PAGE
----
Indoor weather conditions control demands differ from region to region, especially in the desert

I’ve been moving a lot all over the country since I was a little kid.

My parents worked in the military and were stationed at several weird air force bases between the time I was born and when I graduated high school.

It was almost impossible to form lasting friendships because the two of us were constantly going from one place to the next. Part of me enjoyed seeing modern landscapes and scenery every more than one years, but it was exhausting to constantly pack my life into suitcases and leave behind a place I had only just begun to call home. Some of these homes were better than others, although the two of us were fortunate enough to never live in squalor. One thing that determined how much I liked a modern home was the weather conditions where the two of us were living. I easily hated the more than one years the two of us spent in the deep south with ridiculously high humidity and 98 degree summers. Even when the two of us used the air conditioner constantly, I remember how much humidity would get inside whenever someone opened the door or cracked a window. When the two of us moved out to the desert, the weather was hotter but it easily felt different. My parents explained that instead of the humid air in the south, the two of us now lived in a place with extremely dry air. The dry heat is either worse or better depending on the person you ask, but it easily means you don’t have to expect your air conditioner to pull out a ton of moisture from your indoor air. It gets so dry here that some people run humidifiers at varying times of the year to add moisture to their air. When I l gained that I couldn’t guess it until I saw it with my own esure.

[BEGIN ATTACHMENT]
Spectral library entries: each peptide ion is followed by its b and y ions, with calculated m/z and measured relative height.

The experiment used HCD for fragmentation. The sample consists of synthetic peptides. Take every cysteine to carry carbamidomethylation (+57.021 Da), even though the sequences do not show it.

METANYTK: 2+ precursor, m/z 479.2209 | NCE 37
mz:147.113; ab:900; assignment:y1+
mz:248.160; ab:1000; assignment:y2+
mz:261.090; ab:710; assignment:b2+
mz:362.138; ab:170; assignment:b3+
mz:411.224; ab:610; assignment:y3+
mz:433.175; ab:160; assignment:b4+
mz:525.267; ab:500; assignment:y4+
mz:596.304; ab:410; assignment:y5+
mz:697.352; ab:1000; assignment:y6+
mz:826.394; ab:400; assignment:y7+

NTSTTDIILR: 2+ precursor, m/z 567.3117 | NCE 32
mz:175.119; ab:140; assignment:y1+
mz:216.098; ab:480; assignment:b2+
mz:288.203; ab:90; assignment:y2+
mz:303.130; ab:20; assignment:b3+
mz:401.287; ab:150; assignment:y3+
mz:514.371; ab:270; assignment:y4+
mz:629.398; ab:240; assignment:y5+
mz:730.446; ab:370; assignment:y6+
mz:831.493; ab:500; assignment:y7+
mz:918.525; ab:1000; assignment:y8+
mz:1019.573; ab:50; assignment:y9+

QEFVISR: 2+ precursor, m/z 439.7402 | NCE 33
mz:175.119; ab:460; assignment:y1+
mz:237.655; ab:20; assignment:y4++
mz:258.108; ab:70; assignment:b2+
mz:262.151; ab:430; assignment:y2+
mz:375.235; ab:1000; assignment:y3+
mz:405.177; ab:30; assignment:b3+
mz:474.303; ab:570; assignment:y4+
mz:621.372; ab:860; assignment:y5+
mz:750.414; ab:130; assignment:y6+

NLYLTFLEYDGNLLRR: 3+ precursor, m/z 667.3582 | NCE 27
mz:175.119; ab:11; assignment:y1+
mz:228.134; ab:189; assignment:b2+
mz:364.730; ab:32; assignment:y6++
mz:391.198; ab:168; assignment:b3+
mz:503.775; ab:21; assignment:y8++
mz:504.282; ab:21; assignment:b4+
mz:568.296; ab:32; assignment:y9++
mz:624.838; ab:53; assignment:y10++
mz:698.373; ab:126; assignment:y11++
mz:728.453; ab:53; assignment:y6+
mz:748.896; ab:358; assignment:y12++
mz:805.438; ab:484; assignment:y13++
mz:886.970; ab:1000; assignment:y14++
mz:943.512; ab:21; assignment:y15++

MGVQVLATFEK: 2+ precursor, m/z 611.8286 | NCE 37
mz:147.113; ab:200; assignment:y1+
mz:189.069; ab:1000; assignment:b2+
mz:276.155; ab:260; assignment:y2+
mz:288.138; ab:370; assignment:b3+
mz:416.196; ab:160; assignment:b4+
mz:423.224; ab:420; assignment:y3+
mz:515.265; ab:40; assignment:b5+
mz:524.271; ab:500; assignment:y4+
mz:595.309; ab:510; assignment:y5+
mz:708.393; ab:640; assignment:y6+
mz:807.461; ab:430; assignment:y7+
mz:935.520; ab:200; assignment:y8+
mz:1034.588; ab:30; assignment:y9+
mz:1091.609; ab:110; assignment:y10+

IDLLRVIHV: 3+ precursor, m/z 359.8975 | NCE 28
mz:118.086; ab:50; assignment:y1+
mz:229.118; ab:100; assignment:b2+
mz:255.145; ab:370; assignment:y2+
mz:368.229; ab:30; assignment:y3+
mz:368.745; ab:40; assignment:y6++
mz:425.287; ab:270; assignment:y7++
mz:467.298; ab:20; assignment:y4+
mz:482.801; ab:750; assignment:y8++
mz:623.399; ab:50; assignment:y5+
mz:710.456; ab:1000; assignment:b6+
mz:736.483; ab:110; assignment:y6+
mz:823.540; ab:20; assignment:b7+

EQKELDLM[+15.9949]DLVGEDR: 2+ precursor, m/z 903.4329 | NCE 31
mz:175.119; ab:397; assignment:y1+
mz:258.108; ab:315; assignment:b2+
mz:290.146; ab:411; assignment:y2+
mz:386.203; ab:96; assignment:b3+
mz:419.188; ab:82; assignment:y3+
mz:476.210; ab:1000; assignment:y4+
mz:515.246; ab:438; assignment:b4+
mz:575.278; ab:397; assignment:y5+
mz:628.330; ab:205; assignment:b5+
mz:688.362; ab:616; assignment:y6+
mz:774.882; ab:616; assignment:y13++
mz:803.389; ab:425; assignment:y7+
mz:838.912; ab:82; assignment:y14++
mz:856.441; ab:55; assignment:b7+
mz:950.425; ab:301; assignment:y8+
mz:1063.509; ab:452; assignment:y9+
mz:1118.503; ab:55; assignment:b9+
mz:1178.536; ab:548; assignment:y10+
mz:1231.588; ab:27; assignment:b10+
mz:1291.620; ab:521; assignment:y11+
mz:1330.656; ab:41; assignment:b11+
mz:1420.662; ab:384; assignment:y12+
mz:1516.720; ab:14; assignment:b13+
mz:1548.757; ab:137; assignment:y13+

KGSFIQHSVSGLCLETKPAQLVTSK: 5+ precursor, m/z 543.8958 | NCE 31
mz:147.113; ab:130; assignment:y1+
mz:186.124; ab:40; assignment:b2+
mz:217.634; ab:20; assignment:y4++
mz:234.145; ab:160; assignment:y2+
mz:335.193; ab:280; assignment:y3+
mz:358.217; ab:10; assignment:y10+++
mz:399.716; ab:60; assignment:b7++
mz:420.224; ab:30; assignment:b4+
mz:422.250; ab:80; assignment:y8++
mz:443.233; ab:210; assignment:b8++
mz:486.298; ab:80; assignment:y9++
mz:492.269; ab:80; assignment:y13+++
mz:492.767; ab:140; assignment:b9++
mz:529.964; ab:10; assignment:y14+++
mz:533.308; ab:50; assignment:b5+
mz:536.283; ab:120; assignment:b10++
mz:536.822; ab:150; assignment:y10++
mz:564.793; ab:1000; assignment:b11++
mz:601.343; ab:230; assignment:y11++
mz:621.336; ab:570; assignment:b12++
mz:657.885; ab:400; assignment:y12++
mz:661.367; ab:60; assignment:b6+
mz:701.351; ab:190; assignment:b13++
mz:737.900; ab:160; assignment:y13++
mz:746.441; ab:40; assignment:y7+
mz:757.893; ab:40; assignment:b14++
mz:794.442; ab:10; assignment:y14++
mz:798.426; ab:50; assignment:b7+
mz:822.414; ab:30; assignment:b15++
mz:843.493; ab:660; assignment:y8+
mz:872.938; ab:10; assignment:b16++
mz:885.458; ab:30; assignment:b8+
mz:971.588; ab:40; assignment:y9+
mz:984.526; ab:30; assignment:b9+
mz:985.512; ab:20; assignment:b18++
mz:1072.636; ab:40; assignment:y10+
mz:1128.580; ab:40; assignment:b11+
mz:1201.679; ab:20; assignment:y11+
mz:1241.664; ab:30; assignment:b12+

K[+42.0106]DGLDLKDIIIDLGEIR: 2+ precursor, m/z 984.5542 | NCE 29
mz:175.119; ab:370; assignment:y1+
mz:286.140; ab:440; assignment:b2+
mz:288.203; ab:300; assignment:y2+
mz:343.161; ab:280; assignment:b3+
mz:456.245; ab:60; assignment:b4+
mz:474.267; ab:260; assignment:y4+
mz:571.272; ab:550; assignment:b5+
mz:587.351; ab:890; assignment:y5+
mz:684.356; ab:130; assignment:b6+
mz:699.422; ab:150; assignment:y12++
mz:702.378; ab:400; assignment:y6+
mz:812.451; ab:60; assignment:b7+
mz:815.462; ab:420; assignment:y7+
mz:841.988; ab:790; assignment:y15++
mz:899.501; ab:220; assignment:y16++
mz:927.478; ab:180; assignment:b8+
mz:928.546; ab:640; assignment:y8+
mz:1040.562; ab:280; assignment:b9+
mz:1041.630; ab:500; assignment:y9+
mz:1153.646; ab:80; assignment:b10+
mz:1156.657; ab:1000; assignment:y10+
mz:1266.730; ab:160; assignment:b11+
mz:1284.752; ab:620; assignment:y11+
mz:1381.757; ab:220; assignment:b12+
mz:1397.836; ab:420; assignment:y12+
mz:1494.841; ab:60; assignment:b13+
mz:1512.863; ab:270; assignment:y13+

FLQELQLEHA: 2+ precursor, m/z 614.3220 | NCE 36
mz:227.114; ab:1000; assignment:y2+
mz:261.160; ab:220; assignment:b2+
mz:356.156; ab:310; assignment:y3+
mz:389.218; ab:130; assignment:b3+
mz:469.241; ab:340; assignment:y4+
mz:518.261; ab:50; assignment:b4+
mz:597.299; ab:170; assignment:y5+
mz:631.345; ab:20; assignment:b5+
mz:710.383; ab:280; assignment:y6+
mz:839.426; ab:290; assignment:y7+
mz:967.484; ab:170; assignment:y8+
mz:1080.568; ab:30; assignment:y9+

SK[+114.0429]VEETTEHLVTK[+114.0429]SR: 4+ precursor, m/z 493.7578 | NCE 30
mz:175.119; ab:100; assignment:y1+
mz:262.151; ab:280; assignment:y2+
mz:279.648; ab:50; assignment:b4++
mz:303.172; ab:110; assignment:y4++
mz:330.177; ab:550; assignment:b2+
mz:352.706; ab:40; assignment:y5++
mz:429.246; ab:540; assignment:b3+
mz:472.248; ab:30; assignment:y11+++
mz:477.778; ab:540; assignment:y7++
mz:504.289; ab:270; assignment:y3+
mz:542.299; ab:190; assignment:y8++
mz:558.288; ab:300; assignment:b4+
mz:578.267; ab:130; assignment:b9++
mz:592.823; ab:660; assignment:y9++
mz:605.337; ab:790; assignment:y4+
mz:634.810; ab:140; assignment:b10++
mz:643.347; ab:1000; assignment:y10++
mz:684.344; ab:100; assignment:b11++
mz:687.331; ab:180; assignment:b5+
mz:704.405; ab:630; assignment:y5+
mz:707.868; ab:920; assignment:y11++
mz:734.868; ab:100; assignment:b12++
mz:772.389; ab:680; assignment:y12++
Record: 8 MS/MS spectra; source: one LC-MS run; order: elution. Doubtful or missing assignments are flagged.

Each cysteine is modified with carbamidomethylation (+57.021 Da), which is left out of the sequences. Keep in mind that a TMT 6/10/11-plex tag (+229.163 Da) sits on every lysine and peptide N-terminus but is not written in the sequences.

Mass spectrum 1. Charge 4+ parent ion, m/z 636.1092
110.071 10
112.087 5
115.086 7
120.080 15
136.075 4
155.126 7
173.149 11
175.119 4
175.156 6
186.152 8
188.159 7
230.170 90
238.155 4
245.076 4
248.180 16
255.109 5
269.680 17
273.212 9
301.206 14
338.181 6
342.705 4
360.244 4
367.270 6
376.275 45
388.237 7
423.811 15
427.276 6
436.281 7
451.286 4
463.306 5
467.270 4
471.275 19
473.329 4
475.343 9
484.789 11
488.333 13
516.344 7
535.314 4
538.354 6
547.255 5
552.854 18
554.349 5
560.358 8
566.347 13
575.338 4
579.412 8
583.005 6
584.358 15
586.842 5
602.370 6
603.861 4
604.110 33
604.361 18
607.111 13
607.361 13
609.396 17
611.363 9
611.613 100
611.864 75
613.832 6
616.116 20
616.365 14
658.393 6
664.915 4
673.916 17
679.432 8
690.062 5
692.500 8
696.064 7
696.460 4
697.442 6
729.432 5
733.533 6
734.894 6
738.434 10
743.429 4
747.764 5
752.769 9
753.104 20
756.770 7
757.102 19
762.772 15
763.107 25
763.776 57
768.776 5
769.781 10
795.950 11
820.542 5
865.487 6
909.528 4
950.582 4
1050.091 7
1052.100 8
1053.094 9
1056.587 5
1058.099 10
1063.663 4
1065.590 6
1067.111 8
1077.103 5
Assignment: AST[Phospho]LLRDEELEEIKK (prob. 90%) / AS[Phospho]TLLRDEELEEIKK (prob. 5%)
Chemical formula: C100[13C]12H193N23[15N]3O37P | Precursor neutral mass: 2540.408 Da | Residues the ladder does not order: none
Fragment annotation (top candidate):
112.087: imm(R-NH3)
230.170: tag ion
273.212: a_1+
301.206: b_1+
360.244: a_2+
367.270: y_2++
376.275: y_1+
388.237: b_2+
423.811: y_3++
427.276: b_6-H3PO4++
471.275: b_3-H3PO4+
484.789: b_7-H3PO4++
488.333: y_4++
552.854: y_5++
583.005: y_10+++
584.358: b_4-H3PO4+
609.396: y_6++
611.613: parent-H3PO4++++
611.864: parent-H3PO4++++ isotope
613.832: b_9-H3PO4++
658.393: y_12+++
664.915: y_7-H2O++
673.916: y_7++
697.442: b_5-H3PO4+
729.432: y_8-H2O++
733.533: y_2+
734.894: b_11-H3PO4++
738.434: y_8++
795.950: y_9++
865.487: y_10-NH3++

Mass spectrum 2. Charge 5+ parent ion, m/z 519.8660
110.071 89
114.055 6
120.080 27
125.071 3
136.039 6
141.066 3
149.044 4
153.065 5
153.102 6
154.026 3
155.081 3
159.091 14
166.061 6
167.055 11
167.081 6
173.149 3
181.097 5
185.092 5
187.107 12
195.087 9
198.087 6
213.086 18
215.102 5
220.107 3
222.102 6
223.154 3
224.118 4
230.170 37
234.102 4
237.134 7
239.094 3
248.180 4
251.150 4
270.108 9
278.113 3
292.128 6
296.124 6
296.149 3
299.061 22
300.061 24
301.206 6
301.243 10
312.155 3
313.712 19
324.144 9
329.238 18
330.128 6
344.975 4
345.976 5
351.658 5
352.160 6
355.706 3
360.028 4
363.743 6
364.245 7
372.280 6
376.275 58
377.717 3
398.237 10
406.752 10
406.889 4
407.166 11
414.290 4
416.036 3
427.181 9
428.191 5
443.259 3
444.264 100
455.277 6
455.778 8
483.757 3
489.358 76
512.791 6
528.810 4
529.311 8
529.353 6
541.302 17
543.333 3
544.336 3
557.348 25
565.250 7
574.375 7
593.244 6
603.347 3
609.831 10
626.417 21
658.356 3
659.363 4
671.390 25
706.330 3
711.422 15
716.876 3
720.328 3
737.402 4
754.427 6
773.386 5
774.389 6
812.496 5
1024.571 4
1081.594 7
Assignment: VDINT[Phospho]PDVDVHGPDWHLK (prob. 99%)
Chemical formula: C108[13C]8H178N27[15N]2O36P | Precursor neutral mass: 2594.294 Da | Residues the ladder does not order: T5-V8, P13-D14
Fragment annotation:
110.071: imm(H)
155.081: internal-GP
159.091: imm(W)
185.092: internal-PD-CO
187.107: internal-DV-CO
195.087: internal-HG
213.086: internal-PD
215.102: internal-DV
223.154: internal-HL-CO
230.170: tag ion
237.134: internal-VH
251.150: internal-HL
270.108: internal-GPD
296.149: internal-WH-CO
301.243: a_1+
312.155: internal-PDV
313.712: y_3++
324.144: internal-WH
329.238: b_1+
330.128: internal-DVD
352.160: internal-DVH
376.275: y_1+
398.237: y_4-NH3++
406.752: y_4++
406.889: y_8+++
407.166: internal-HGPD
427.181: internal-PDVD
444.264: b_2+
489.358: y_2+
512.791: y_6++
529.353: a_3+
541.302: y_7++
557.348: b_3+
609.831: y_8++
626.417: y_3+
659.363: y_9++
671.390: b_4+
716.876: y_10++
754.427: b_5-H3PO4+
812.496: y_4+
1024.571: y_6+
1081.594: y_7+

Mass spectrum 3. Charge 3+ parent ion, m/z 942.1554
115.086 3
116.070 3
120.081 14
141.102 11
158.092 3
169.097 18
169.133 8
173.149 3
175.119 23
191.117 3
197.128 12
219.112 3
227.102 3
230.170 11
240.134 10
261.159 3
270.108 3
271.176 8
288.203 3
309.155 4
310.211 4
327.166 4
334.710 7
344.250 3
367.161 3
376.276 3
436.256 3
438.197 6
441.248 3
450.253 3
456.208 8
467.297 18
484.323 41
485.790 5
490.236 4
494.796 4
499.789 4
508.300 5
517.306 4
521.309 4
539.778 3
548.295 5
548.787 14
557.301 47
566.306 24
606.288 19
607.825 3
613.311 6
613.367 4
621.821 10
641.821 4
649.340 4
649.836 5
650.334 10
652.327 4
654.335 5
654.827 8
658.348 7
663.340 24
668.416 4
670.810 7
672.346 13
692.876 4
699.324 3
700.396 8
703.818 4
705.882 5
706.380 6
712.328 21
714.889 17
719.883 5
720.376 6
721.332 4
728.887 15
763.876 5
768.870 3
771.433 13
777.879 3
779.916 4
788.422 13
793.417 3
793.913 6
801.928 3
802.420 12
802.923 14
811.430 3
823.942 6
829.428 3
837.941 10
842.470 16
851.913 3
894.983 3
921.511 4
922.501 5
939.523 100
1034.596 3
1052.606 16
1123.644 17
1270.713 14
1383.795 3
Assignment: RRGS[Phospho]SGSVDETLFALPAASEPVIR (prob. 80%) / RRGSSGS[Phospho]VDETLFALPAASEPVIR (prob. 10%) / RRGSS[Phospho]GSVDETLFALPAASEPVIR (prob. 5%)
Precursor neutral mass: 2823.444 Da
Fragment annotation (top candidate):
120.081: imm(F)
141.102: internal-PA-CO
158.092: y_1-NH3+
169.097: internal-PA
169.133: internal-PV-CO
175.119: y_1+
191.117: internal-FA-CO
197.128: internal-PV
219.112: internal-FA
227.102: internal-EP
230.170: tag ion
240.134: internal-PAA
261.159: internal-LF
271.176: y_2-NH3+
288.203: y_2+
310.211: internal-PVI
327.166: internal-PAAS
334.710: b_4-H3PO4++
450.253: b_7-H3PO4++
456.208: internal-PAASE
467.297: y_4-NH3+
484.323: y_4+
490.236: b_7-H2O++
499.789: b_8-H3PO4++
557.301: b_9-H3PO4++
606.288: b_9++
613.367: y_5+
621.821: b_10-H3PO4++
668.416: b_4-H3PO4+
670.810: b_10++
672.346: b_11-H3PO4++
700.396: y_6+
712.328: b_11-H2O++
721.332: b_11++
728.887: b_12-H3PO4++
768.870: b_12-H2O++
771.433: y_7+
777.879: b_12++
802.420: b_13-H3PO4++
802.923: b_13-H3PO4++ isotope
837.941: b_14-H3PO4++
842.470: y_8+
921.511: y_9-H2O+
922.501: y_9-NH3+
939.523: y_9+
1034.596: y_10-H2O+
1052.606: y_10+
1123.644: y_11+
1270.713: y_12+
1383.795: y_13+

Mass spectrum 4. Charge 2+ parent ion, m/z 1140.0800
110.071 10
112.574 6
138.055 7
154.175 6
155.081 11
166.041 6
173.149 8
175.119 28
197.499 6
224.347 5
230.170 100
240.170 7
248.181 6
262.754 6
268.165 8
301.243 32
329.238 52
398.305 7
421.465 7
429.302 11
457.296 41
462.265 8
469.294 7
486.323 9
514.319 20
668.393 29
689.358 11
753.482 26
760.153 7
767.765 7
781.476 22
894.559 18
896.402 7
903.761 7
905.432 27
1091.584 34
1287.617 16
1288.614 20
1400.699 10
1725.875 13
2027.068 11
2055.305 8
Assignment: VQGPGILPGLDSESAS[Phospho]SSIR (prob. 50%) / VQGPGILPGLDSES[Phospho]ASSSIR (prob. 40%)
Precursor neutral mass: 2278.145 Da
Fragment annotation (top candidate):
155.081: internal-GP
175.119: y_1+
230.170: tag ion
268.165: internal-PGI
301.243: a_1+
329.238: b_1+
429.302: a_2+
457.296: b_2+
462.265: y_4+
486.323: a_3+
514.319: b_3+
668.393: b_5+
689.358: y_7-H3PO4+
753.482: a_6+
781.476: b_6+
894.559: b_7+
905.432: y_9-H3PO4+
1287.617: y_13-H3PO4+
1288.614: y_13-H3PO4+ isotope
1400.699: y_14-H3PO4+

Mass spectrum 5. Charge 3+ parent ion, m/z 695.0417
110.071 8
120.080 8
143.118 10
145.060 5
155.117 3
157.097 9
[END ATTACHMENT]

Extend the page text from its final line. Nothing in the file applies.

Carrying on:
Cooling technician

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